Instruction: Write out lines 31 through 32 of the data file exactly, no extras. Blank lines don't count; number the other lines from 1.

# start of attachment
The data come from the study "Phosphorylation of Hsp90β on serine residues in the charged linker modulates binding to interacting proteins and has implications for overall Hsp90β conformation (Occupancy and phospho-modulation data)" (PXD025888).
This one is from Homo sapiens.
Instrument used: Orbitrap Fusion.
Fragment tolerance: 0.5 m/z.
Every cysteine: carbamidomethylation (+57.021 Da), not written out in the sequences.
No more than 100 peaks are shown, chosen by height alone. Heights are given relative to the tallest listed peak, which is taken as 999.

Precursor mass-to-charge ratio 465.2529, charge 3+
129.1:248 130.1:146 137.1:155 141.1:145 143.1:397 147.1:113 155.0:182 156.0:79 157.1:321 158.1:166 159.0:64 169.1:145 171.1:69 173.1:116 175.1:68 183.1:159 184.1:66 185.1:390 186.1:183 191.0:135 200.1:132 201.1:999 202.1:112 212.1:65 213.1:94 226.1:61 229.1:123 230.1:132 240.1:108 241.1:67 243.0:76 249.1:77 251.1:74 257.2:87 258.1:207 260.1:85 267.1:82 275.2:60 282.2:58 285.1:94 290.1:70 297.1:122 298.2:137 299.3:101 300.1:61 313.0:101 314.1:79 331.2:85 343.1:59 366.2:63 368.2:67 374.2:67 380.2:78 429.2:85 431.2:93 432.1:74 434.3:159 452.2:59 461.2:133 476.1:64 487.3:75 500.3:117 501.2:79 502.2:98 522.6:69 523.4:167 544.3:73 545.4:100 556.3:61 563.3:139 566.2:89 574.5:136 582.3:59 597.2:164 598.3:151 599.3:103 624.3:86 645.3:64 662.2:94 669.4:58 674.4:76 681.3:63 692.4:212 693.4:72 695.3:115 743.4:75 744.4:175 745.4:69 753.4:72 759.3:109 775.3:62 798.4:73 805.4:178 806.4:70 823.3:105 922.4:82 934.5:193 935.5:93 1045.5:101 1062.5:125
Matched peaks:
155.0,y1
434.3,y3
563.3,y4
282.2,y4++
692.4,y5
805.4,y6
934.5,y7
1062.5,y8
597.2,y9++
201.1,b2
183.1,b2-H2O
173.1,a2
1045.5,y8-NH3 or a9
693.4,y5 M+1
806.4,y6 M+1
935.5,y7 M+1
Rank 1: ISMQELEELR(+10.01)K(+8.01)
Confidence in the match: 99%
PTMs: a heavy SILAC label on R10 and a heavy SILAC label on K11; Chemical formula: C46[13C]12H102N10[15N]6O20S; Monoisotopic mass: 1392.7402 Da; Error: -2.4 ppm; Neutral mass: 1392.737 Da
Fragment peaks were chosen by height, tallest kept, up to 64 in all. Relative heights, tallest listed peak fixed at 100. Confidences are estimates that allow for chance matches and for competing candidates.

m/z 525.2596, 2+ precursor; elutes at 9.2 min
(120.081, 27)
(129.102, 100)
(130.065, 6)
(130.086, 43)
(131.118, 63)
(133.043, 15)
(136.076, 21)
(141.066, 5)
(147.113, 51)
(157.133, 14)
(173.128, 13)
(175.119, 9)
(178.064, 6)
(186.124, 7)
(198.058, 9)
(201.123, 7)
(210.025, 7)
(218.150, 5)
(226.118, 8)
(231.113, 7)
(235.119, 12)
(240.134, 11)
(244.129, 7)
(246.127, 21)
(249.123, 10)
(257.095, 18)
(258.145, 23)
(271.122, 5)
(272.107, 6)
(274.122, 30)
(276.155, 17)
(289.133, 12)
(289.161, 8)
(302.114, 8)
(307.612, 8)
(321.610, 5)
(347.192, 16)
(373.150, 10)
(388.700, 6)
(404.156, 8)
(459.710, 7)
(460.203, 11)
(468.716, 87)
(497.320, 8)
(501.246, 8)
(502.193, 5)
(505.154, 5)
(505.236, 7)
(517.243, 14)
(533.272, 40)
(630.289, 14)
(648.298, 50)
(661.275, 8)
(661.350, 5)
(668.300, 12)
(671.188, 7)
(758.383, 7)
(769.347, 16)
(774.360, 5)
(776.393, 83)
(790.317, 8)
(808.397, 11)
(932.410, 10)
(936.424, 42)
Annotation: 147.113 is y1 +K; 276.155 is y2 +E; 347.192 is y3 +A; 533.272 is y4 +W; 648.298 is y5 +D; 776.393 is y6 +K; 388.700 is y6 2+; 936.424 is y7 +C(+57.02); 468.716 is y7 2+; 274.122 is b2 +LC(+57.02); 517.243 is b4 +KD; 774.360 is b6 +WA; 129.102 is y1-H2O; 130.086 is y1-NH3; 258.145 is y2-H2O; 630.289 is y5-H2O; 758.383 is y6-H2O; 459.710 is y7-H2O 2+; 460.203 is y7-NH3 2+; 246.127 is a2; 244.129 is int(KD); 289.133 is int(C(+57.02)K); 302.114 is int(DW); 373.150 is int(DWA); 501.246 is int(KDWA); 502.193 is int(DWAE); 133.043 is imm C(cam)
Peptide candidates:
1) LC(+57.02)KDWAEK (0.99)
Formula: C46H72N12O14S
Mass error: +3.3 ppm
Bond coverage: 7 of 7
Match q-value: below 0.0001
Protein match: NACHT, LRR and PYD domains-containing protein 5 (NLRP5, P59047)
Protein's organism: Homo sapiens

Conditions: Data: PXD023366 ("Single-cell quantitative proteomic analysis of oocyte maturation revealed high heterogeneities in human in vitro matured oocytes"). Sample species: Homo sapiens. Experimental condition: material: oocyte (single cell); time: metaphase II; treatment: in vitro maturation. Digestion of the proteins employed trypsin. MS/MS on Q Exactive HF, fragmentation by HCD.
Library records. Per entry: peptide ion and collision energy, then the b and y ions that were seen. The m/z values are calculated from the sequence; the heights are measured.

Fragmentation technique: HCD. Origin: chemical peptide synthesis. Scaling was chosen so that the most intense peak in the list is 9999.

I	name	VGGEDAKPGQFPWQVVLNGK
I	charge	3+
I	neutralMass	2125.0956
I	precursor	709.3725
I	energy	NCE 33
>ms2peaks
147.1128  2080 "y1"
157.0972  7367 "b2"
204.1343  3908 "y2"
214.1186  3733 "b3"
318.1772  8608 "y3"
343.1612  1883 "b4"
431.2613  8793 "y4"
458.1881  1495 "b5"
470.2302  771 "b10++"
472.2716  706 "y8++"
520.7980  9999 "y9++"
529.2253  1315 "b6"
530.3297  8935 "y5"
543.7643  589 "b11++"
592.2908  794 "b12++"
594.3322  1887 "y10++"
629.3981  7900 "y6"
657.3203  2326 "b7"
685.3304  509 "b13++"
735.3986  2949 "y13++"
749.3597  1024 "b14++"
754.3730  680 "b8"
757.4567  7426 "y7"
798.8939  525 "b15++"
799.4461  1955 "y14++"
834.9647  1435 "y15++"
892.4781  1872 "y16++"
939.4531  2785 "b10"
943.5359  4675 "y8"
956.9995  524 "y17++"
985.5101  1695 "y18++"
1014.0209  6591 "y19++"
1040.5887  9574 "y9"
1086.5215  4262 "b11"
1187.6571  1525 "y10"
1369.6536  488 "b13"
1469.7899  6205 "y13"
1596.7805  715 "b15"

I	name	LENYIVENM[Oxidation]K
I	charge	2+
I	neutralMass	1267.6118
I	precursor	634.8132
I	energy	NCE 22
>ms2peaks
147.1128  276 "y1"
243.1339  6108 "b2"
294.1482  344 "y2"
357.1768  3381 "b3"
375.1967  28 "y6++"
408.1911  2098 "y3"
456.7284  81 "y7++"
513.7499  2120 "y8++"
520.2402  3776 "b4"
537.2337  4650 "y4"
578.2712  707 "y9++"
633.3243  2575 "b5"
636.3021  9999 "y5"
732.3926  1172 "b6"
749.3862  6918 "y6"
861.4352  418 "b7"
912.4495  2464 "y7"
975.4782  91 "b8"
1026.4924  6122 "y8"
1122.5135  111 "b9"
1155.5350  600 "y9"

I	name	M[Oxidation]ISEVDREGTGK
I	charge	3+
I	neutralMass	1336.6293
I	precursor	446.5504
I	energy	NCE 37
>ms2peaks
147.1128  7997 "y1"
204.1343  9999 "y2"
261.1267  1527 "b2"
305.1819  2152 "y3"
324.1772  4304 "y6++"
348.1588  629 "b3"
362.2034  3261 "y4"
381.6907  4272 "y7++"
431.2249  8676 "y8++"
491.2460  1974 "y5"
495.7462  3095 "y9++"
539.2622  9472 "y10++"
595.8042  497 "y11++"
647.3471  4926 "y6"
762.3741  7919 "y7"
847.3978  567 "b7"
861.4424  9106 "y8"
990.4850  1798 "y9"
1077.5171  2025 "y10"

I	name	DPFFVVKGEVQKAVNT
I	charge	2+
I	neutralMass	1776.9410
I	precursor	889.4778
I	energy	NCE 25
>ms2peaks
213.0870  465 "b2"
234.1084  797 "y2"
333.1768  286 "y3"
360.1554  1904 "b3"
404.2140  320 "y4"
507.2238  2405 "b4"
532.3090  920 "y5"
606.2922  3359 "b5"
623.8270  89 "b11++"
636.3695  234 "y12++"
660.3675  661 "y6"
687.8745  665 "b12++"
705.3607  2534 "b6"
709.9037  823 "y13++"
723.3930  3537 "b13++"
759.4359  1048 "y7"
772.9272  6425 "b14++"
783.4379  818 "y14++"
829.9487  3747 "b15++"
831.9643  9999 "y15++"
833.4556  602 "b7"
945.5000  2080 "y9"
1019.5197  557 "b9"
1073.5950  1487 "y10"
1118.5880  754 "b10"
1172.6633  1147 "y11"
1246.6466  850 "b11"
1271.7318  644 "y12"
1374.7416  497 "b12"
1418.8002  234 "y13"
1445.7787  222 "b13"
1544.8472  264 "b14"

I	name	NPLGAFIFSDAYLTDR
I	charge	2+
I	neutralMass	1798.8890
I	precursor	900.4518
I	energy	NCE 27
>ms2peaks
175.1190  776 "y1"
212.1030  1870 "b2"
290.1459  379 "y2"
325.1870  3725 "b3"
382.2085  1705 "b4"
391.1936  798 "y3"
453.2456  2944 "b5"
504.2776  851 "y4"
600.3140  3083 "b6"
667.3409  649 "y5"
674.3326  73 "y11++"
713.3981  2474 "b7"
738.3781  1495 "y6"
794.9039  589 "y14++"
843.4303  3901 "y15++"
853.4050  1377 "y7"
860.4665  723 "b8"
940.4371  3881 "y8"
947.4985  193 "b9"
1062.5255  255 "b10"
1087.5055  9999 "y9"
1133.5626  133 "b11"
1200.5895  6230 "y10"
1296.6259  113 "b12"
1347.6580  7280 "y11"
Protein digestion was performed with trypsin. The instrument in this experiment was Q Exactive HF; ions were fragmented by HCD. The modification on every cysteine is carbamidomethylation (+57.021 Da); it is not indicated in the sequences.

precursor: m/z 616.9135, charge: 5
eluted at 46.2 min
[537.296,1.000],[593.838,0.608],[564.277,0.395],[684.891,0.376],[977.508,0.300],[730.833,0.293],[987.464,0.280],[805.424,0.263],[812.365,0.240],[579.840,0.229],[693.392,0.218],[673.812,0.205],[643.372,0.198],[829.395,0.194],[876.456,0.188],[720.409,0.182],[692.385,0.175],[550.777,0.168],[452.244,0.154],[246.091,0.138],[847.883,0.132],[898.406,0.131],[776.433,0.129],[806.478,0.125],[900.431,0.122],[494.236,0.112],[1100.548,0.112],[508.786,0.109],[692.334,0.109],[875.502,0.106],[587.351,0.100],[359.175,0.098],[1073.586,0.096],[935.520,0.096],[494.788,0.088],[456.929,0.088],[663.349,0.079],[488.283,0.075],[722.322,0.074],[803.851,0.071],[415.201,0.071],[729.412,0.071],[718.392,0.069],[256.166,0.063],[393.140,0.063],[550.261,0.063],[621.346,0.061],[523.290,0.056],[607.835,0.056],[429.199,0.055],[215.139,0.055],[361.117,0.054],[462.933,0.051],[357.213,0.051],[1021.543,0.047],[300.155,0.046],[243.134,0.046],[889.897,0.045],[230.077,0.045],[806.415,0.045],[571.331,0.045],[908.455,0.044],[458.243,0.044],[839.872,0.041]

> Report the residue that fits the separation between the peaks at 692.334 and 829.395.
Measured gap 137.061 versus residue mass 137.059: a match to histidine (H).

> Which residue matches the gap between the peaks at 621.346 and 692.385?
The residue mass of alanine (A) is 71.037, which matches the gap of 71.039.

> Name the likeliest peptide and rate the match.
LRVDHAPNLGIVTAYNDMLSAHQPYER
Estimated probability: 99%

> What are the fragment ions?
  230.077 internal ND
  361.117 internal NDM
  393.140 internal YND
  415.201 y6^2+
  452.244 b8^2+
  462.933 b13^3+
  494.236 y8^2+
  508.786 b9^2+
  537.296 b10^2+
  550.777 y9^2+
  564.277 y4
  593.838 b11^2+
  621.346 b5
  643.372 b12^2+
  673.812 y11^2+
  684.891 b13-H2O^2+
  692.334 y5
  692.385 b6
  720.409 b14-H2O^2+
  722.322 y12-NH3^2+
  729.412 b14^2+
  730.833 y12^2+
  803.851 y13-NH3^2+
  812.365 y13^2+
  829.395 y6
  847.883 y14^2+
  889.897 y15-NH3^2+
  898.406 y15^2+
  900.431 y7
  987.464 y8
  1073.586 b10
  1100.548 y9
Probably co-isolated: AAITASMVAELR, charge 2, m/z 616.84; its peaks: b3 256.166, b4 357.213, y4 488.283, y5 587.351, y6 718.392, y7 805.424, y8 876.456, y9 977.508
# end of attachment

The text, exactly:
(120.081, 27)
(129.102, 100)